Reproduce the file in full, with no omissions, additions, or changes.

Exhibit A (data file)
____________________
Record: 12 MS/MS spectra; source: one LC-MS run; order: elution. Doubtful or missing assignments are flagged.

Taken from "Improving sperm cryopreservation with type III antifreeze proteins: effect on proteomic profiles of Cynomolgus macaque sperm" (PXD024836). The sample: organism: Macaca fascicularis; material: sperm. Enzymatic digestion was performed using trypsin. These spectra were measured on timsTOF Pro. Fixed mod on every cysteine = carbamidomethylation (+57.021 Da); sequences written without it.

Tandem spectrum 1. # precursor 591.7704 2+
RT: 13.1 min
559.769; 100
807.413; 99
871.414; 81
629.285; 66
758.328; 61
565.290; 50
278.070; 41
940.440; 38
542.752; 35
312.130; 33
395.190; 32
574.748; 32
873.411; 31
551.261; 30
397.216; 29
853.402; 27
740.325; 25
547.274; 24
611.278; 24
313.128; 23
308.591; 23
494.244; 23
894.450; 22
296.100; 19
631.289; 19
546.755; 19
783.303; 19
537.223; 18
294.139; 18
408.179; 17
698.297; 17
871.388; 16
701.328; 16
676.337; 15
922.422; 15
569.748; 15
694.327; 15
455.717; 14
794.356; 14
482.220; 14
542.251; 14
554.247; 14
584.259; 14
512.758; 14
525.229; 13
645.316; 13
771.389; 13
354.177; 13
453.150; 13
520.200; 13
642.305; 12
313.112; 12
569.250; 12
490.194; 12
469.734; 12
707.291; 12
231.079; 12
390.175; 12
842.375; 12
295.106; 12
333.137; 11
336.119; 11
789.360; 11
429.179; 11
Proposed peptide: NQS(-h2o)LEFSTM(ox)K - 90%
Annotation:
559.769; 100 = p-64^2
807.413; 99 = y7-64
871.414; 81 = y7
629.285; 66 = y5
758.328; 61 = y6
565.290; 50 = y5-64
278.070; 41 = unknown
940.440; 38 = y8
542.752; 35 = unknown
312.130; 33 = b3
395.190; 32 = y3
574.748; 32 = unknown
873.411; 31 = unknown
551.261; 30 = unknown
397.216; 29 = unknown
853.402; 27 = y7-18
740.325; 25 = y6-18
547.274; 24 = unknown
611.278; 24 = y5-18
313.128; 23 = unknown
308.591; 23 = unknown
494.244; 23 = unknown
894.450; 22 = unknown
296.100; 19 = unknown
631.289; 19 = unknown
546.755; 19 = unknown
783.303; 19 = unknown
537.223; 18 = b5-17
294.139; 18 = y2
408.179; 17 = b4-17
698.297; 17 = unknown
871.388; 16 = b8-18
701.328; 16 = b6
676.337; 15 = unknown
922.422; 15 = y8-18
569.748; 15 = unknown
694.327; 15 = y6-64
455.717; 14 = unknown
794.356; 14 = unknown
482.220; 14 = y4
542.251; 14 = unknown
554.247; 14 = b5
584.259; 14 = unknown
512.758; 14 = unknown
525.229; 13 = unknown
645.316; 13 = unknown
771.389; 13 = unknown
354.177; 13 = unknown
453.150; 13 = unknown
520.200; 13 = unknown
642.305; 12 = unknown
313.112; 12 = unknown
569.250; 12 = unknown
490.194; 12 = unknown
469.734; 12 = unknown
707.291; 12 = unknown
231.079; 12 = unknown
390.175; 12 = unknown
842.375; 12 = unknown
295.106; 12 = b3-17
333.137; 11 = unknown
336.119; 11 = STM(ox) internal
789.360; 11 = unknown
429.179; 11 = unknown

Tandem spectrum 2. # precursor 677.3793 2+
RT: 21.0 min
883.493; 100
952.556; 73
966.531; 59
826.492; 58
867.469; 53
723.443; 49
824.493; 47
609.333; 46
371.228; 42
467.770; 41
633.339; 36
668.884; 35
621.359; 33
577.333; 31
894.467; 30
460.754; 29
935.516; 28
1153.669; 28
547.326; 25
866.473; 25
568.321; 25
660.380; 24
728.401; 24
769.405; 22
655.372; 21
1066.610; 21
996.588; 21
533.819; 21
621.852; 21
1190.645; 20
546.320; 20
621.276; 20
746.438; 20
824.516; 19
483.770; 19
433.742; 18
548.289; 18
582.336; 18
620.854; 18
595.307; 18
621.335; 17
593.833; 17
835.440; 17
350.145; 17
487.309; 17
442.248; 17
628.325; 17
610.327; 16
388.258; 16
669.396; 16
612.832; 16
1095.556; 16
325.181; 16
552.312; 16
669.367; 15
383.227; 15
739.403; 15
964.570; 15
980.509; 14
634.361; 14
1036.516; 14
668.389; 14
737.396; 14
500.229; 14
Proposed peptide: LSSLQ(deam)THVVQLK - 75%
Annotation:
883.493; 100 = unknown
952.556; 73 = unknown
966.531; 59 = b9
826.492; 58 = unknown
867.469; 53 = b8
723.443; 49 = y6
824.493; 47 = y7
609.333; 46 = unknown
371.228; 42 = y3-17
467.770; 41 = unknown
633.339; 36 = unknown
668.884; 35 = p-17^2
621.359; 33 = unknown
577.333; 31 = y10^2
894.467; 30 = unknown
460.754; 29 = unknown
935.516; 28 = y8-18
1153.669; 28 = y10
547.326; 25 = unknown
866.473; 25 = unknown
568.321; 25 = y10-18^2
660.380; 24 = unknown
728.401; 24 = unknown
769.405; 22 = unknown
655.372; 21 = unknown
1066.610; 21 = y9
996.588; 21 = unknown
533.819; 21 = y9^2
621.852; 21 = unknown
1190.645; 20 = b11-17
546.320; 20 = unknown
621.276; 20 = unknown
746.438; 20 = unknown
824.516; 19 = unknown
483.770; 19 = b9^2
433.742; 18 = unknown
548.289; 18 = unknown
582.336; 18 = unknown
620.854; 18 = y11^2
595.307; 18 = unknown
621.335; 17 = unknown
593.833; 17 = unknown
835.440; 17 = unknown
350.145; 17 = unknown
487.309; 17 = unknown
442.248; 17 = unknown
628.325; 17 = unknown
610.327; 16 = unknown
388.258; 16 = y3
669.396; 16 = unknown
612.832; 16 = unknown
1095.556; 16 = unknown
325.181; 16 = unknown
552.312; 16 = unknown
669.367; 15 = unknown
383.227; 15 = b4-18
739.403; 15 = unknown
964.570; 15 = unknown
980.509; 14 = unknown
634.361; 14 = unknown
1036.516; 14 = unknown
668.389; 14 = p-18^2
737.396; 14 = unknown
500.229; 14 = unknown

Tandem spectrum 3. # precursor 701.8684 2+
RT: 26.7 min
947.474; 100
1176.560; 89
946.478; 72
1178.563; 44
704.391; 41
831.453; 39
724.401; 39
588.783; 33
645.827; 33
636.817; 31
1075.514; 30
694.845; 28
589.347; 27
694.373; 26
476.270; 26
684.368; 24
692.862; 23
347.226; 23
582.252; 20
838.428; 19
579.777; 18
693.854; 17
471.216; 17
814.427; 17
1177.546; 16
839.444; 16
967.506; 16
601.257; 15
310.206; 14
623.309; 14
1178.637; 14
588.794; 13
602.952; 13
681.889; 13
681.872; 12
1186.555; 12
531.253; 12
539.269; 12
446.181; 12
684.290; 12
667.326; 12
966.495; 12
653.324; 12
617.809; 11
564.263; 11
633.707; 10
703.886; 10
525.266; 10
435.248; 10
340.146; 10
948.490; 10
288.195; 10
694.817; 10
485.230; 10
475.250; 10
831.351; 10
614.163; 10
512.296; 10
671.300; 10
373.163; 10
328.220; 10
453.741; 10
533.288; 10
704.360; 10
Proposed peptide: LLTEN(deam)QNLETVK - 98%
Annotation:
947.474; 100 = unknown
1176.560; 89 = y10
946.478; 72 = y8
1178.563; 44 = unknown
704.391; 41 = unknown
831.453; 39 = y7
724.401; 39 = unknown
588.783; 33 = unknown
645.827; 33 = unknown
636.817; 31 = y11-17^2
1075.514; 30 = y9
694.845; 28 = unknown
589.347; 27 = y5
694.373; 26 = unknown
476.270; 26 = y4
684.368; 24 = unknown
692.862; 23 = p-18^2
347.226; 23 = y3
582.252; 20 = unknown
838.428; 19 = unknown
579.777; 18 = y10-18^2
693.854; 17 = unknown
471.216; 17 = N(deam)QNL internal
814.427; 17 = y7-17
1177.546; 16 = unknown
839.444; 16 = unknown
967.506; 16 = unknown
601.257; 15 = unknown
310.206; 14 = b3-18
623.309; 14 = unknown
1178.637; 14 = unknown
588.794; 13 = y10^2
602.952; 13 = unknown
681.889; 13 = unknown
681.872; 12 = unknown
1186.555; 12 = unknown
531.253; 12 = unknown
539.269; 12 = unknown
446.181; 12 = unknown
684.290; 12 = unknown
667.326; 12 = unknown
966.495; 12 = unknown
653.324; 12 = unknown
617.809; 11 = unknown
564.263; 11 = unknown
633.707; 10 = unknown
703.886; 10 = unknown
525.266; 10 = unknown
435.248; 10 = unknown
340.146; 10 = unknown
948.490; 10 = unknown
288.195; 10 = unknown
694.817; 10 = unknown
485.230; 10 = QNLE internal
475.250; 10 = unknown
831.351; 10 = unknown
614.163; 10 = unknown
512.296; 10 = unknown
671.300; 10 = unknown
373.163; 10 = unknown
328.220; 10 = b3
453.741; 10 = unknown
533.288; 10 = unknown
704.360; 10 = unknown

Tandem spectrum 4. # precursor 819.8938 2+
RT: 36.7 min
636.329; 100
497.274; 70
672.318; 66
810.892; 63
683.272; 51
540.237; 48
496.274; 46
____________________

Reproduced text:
Record: 12 MS/MS spectra; source: one LC-MS run; order: elution. Doubtful or missing assignments are flagged.

Taken from "Improving sperm cryopreservation with type III antifreeze proteins: effect on proteomic profiles of Cynomolgus macaque sperm" (PXD024836). The sample: organism: Macaca fascicularis; material: sperm. Enzymatic digestion was performed using trypsin. These spectra were measured on timsTOF Pro. Fixed mod on every cysteine = carbamidomethylation (+57.021 Da); sequences written without it.

Tandem spectrum 1. # precursor 591.7704 2+
RT: 13.1 min
559.769; 100
807.413; 99
871.414; 81
629.285; 66
758.328; 61
565.290; 50
278.070; 41
940.440; 38
542.752; 35
312.130; 33
395.190; 32
574.748; 32
873.411; 31
551.261; 30
397.216; 29
853.402; 27
740.325; 25
547.274; 24
611.278; 24
313.128; 23
308.591; 23
494.244; 23
894.450; 22
296.100; 19
631.289; 19
546.755; 19
783.303; 19
537.223; 18
294.139; 18
408.179; 17
698.297; 17
871.388; 16
701.328; 16
676.337; 15
922.422; 15
569.748; 15
694.327; 15
455.717; 14
794.356; 14
482.220; 14
542.251; 14
554.247; 14
584.259; 14
512.758; 14
525.229; 13
645.316; 13
771.389; 13
354.177; 13
453.150; 13
520.200; 13
642.305; 12
313.112; 12
569.250; 12
490.194; 12
469.734; 12
707.291; 12
231.079; 12
390.175; 12
842.375; 12
295.106; 12
333.137; 11
336.119; 11
789.360; 11
429.179; 11
Proposed peptide: NQS(-h2o)LEFSTM(ox)K - 90%
Annotation:
559.769; 100 = p-64^2
807.413; 99 = y7-64
871.414; 81 = y7
629.285; 66 = y5
758.328; 61 = y6
565.290; 50 = y5-64
278.070; 41 = unknown
940.440; 38 = y8
542.752; 35 = unknown
312.130; 33 = b3
395.190; 32 = y3
574.748; 32 = unknown
873.411; 31 = unknown
551.261; 30 = unknown
397.216; 29 = unknown
853.402; 27 = y7-18
740.325; 25 = y6-18
547.274; 24 = unknown
611.278; 24 = y5-18
313.128; 23 = unknown
308.591; 23 = unknown
494.244; 23 = unknown
894.450; 22 = unknown
296.100; 19 = unknown
631.289; 19 = unknown
546.755; 19 = unknown
783.303; 19 = unknown
537.223; 18 = b5-17
294.139; 18 = y2
408.179; 17 = b4-17
698.297; 17 = unknown
871.388; 16 = b8-18
701.328; 16 = b6
676.337; 15 = unknown
922.422; 15 = y8-18
569.748; 15 = unknown
694.327; 15 = y6-64
455.717; 14 = unknown
794.356; 14 = unknown
482.220; 14 = y4
542.251; 14 = unknown
554.247; 14 = b5
584.259; 14 = unknown
512.758; 14 = unknown
525.229; 13 = unknown
645.316; 13 = unknown
771.389; 13 = unknown
354.177; 13 = unknown
453.150; 13 = unknown
520.200; 13 = unknown
642.305; 12 = unknown
313.112; 12 = unknown
569.250; 12 = unknown
490.194; 12 = unknown
469.734; 12 = unknown
707.291; 12 = unknown
231.079; 12 = unknown
390.175; 12 = unknown
842.375; 12 = unknown
295.106; 12 = b3-17
333.137; 11 = unknown
336.119; 11 = STM(ox) internal
789.360; 11 = unknown
429.179; 11 = unknown

Tandem spectrum 2. # precursor 677.3793 2+
RT: 21.0 min
883.493; 100
952.556; 73
966.531; 59
826.492; 58
867.469; 53
723.443; 49
824.493; 47
609.333; 46
371.228; 42
467.770; 41
633.339; 36
668.884; 35
621.359; 33
577.333; 31
894.467; 30
460.754; 29
935.516; 28
1153.669; 28
547.326; 25
866.473; 25
568.321; 25
660.380; 24
728.401; 24
769.405; 22
655.372; 21
1066.610; 21
996.588; 21
533.819; 21
621.852; 21
1190.645; 20
546.320; 20
621.276; 20
746.438; 20
824.516; 19
483.770; 19
433.742; 18
548.289; 18
582.336; 18
620.854; 18
595.307; 18
621.335; 17
593.833; 17
835.440; 17
350.145; 17
487.309; 17
442.248; 17
628.325; 17
610.327; 16
388.258; 16
669.396; 16
612.832; 16
1095.556; 16
325.181; 16
552.312; 16
669.367; 15
383.227; 15
739.403; 15
964.570; 15
980.509; 14
634.361; 14
1036.516; 14
668.389; 14
737.396; 14
500.229; 14
Proposed peptide: LSSLQ(deam)THVVQLK - 75%
Annotation:
883.493; 100 = unknown
952.556; 73 = unknown
966.531; 59 = b9
826.492; 58 = unknown
867.469; 53 = b8
723.443; 49 = y6
824.493; 47 = y7
609.333; 46 = unknown
371.228; 42 = y3-17
467.770; 41 = unknown
633.339; 36 = unknown
668.884; 35 = p-17^2
621.359; 33 = unknown
577.333; 31 = y10^2
894.467; 30 = unknown
460.754; 29 = unknown
935.516; 28 = y8-18
1153.669; 28 = y10
547.326; 25 = unknown
866.473; 25 = unknown
568.321; 25 = y10-18^2
660.380; 24 = unknown
728.401; 24 = unknown
769.405; 22 = unknown
655.372; 21 = unknown
1066.610; 21 = y9
996.588; 21 = unknown
533.819; 21 = y9^2
621.852; 21 = unknown
1190.645; 20 = b11-17
546.320; 20 = unknown
621.276; 20 = unknown
746.438; 20 = unknown
824.516; 19 = unknown
483.770; 19 = b9^2
433.742; 18 = unknown
548.289; 18 = unknown
582.336; 18 = unknown
620.854; 18 = y11^2
595.307; 18 = unknown
621.335; 17 = unknown
593.833; 17 = unknown
835.440; 17 = unknown
350.145; 17 = unknown
487.309; 17 = unknown
442.248; 17 = unknown
628.325; 17 = unknown
610.327; 16 = unknown
388.258; 16 = y3
669.396; 16 = unknown
612.832; 16 = unknown
1095.556; 16 = unknown
325.181; 16 = unknown
552.312; 16 = unknown
669.367; 15 = unknown
383.227; 15 = b4-18
739.403; 15 = unknown
964.570; 15 = unknown
980.509; 14 = unknown
634.361; 14 = unknown
1036.516; 14 = unknown
668.389; 14 = p-18^2
737.396; 14 = unknown
500.229; 14 = unknown

Tandem spectrum 3. # precursor 701.8684 2+
RT: 26.7 min
947.474; 100
1176.560; 89
946.478; 72
1178.563; 44
704.391; 41
831.453; 39
724.401; 39
588.783; 33
645.827; 33
636.817; 31
1075.514; 30
694.845; 28
589.347; 27
694.373; 26
476.270; 26
684.368; 24
692.862; 23
347.226; 23
582.252; 20
838.428; 19
579.777; 18
693.854; 17
471.216; 17
814.427; 17
1177.546; 16
839.444; 16
967.506; 16
601.257; 15
310.206; 14
623.309; 14
1178.637; 14
588.794; 13
602.952; 13
681.889; 13
681.872; 12
1186.555; 12
531.253; 12
539.269; 12
446.181; 12
684.290; 12
667.326; 12
966.495; 12
653.324; 12
617.809; 11
564.263; 11
633.707; 10
703.886; 10
525.266; 10
435.248; 10
340.146; 10
948.490; 10
288.195; 10
694.817; 10
485.230; 10
475.250; 10
831.351; 10
614.163; 10
512.296; 10
671.300; 10
373.163; 10
328.220; 10
453.741; 10
533.288; 10
704.360; 10
Proposed peptide: LLTEN(deam)QNLETVK - 98%
Annotation:
947.474; 100 = unknown
1176.560; 89 = y10
946.478; 72 = y8
1178.563; 44 = unknown
704.391; 41 = unknown
831.453; 39 = y7
724.401; 39 = unknown
588.783; 33 = unknown
645.827; 33 = unknown
636.817; 31 = y11-17^2
1075.514; 30 = y9
694.845; 28 = unknown
589.347; 27 = y5
694.373; 26 = unknown
476.270; 26 = y4
684.368; 24 = unknown
692.862; 23 = p-18^2
347.226; 23 = y3
582.252; 20 = unknown
838.428; 19 = unknown
579.777; 18 = y10-18^2
693.854; 17 = unknown
471.216; 17 = N(deam)QNL internal
814.427; 17 = y7-17
1177.546; 16 = unknown
839.444; 16 = unknown
967.506; 16 = unknown
601.257; 15 = unknown
310.206; 14 = b3-18
623.309; 14 = unknown
1178.637; 14 = unknown
588.794; 13 = y10^2
602.952; 13 = unknown
681.889; 13 = unknown
681.872; 12 = unknown
1186.555; 12 = unknown
531.253; 12 = unknown
539.269; 12 = unknown
446.181; 12 = unknown
684.290; 12 = unknown
667.326; 12 = unknown
966.495; 12 = unknown
653.324; 12 = unknown
617.809; 11 = unknown
564.263; 11 = unknown
633.707; 10 = unknown
703.886; 10 = unknown
525.266; 10 = unknown
435.248; 10 = unknown
340.146; 10 = unknown
948.490; 10 = unknown
288.195; 10 = unknown
694.817; 10 = unknown
485.230; 10 = QNLE internal
475.250; 10 = unknown
831.351; 10 = unknown
614.163; 10 = unknown
512.296; 10 = unknown
671.300; 10 = unknown
373.163; 10 = unknown
328.220; 10 = b3
453.741; 10 = unknown
533.288; 10 = unknown
704.360; 10 = unknown

Tandem spectrum 4. # precursor 819.8938 2+
RT: 36.7 min
636.329; 100
497.274; 70
672.318; 66
810.892; 63
683.272; 51
540.237; 48
496.274; 46